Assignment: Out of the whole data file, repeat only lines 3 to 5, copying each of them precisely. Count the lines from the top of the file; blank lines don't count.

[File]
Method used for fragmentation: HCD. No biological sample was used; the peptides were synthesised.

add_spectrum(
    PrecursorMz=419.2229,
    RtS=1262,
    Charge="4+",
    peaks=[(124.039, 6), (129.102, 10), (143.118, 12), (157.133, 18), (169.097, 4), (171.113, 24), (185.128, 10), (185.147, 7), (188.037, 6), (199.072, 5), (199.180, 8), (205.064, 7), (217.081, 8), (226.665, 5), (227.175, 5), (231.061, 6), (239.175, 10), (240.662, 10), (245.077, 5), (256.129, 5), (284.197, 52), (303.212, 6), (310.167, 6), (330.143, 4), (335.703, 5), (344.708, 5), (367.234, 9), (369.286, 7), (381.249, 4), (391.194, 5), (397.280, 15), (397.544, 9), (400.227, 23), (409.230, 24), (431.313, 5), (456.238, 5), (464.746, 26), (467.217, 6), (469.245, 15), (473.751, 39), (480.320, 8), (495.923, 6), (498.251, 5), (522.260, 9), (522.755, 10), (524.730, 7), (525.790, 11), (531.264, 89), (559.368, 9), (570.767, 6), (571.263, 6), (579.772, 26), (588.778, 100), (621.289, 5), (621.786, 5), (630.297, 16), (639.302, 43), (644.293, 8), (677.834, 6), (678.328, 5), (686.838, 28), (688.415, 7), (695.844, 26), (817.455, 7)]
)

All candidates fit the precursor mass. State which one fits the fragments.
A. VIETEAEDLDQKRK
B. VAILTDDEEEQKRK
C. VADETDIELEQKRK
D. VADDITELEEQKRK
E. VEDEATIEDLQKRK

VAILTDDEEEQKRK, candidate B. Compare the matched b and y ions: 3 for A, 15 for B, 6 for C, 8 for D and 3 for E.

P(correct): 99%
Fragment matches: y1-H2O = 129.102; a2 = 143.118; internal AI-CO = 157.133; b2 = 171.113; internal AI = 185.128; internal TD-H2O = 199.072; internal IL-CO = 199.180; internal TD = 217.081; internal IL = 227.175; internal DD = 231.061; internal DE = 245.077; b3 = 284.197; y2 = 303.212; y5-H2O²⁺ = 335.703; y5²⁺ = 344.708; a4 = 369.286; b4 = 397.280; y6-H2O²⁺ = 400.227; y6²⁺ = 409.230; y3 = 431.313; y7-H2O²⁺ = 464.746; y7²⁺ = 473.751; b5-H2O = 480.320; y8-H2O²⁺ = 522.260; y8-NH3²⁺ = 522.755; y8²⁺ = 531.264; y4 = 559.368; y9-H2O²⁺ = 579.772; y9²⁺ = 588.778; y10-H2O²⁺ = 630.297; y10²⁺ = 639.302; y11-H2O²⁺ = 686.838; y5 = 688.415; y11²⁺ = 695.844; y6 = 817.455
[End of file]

    PrecursorMz=419.2229,
    RtS=1262,
    Charge="4+",